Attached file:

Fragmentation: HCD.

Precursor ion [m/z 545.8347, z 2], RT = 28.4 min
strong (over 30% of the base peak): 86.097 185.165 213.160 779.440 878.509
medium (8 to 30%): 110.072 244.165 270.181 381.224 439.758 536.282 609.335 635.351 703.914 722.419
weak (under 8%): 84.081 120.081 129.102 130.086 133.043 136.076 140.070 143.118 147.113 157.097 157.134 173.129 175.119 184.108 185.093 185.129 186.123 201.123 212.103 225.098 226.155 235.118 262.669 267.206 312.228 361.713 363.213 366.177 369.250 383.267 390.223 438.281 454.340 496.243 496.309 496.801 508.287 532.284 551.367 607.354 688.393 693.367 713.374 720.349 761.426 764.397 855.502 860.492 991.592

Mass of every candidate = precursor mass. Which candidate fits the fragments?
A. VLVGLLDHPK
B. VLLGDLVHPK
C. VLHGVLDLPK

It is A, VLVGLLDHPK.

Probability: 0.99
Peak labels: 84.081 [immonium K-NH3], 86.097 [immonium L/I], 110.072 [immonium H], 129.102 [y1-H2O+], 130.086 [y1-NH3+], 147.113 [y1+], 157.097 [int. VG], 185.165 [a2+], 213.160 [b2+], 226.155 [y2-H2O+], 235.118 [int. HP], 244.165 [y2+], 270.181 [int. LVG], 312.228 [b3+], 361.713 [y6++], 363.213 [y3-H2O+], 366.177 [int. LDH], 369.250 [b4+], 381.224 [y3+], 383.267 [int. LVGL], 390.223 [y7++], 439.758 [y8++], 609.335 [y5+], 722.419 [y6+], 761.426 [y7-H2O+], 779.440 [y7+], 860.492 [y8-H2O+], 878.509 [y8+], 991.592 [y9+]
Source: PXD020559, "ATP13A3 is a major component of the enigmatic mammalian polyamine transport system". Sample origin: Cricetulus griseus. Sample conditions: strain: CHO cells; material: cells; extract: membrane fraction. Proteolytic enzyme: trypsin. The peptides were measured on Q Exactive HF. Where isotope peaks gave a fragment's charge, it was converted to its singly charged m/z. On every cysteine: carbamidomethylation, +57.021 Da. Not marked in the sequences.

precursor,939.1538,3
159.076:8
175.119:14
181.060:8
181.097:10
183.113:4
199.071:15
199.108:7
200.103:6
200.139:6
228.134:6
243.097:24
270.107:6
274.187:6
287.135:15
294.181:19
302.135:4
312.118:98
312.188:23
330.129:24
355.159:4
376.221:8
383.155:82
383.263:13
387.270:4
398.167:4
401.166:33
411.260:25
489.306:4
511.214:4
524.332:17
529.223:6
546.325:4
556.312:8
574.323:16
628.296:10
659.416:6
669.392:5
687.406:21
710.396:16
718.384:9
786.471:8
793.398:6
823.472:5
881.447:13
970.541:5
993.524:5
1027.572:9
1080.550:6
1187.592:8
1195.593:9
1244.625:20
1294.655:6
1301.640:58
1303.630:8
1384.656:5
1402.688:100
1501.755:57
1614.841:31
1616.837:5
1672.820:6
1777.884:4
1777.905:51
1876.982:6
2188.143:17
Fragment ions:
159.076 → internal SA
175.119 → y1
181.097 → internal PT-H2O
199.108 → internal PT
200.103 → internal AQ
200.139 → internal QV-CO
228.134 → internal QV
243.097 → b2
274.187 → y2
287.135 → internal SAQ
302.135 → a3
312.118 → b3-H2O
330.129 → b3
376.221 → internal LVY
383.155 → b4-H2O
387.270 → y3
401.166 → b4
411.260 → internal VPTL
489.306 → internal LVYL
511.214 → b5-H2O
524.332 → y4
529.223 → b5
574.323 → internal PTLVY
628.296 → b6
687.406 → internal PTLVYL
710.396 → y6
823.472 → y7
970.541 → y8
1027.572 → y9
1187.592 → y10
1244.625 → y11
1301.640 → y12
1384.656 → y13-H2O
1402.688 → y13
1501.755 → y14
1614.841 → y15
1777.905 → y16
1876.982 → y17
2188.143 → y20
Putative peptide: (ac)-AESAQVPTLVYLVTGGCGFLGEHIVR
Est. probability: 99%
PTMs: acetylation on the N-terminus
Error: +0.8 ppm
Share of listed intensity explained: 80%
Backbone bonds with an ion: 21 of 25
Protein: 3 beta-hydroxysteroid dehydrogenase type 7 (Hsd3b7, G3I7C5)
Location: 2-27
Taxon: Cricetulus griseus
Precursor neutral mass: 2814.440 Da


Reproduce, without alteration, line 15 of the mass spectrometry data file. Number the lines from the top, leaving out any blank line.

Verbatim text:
159.076:8